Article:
StarTalk coaching provides support during challenging times

A new program has started with the goal of assisting and supporting University of Oregon leaders and those on the front lines of helping with continuity, engagement and recovery efforts.

The StarTalk coaching program was spearheaded by the Division of Equity and Inclusion in partnership with the Office of the Provost and the Office of Human Resources.

The aim of the programs is to intervene in the unprecedented levels of trauma and stress that some in the UO community are experiencing in the wake of COVID-19 and the structural inequities that it highlighted, the economic downturn, the ongoing trauma associated with the latest cycle of anti-Black police violence, broader issues of racial unrest and, most recently, the Oregon wildfires.

According to Yvette Alex-Assensoh, vice president for equity and inclusion and herself a certified coach, “Trauma-informed group coaching will provide teams of leaders with the knowledge, intimacy and structure to understand how racism and other forms of oppression as well as stress impact body, mind and spirit of the people that we teach, support and lead.”

Group-based coaching will support faculty members, staff and students to learn self-care and leadership strategies to enhance success. Coaching “will help leadership teams and the individuals that comprise them with the resources and tools to create goals, identify strategies and improve UO leadership teams’ ability to create environments that are truly inclusive, anti-oppressive and empowering for all,” Alex-Assensoh said.

A limited number of individual, short-term, coaching opportunities are available for staff, faculty members and students. Coaching will be done by a racially diverse group of certified coaches, licensed clinical social workers and individuals who are currently engaged in coaching certification processes. Those interested in finding out more can reply via a Qualtrics survey.

Professional coaches have already volunteered their services for StarTalk pilot programs. Alex-Assensoh said the name of the coaching program was an important concept stemming from conversations with professional coach Jacqueline Levi.

“The name StarTalk comes from the idea that all of us have the potential to be ‘light’ or ‘stars,’ and that our lights shine especially during times of darkness,” Alex-Assensoh said.

Levi, an executive and relationship coach, said the program is important in helping develop interdepartmental and intradepartmental relationships and communication, particularly during challenging times.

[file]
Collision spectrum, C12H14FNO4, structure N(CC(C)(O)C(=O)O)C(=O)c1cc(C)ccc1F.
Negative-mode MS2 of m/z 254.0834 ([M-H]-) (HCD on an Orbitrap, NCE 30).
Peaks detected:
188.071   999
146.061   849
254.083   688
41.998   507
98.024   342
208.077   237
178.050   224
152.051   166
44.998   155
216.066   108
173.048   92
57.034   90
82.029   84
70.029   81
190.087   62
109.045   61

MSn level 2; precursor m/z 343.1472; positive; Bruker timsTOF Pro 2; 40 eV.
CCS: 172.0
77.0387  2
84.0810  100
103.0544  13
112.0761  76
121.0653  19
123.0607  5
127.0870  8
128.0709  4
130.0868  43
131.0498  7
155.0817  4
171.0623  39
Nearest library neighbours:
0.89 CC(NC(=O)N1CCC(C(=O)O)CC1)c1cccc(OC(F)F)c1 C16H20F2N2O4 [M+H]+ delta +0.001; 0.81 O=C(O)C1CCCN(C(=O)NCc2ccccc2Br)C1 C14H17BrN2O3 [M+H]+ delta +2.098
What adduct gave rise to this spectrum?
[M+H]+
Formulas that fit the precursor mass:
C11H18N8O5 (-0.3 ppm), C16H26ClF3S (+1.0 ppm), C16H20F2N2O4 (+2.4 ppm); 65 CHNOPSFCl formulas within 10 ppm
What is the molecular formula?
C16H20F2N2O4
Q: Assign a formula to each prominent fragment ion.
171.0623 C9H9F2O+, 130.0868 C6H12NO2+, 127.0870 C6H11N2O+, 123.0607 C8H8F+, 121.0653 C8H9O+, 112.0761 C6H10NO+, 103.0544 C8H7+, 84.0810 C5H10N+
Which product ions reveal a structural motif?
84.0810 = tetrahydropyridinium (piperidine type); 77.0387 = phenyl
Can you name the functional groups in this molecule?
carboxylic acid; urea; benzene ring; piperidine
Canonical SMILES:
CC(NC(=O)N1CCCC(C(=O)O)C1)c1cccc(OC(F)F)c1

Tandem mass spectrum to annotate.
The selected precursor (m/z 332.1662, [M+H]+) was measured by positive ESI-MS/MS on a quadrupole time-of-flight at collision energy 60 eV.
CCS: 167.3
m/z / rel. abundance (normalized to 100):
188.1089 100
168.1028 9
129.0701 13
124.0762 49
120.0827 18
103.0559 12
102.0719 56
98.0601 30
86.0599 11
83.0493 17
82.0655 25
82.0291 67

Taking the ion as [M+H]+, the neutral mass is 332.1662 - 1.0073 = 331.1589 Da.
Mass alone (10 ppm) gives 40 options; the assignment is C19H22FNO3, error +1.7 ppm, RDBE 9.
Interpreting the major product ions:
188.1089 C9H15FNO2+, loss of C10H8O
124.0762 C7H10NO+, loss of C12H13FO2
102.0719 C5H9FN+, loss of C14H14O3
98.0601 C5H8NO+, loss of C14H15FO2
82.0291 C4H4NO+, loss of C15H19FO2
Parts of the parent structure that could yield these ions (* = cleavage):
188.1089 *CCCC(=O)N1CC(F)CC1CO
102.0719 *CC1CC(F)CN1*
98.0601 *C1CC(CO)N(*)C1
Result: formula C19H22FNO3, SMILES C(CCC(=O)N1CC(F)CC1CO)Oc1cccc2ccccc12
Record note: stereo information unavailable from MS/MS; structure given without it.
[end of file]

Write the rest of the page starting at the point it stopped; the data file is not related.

“By bringing awareness to self, time for reflection, asking questions about dreams and possibilities, by creating a safe environment to conduct these conversations, by raising the feeling of trust and empowerment, the participants in this group reported more satisfaction levels both at work and at home,” Levi said. “They also reported a heightened level of communication within the teams they are part of, as well as an opening of communication within the different departments.”

Some participants were initially hesitant about the program, but participation quelled their skepticism.

Alex-Assensoh approached Betsy Boyd, UO associate vice president for federal affairs and co-chair of an incident management team committee, to be a participant. Boyd recalls that Assensoh noted her “quiet but effective” approach.

“Those encouraging words and the opportunity to talk with a StarTalk coach came along at the right time in my career at the UO,” Boyd said. “They powered me through a long summer and made me more effective in my work responsibilities. This was the first time in my career at the UO that anyone outside of my immediate department intentionally directed resources to me for the purpose of developing my professional effectiveness. That in itself gave me a lift and made me curious to try the coaching program.”

Kassy Fisher was initially cautious about the program.

“I had never engaged in formal coaching or counseling before so I was hesitant to try it,” said Fisher, associate vice president for campus services, chief of staff for finance and administration and currently deputy incident commander for the UO incident management team,

Fisher said having the time to focus was one of the many benefits of the program.

“Not only was my assigned coach, Anjali Leon, a great partner to me, asking thought-provoking questions and supplying me with tools and activities that prompted self-reflection,” Fisher said, “but the sheer act of taking the time, just an hour every other week or so, to pause from the bustle and pressures of daily work life to examine my goals and my strengths and how to make them better assets, were, and continue to be, of great value to me.” 

Boyd echoed that the coaching program provided critical support during a time where many are overwhelmed. She said StarTalk helped her focus on her strengths and problem-solve.

Like so many people right now, I have never been more buffeted by a combination of private sorrows and professional duties than I have since the onset of the pandemic,” she said.

“Coaching is transformative,” Levi said. “As such, people that benefit from coaching bring expansive energy and ideas to their environment. How can the impact of such expansion not be a priority in an institution of higher education?”

By tova stabin, University Communications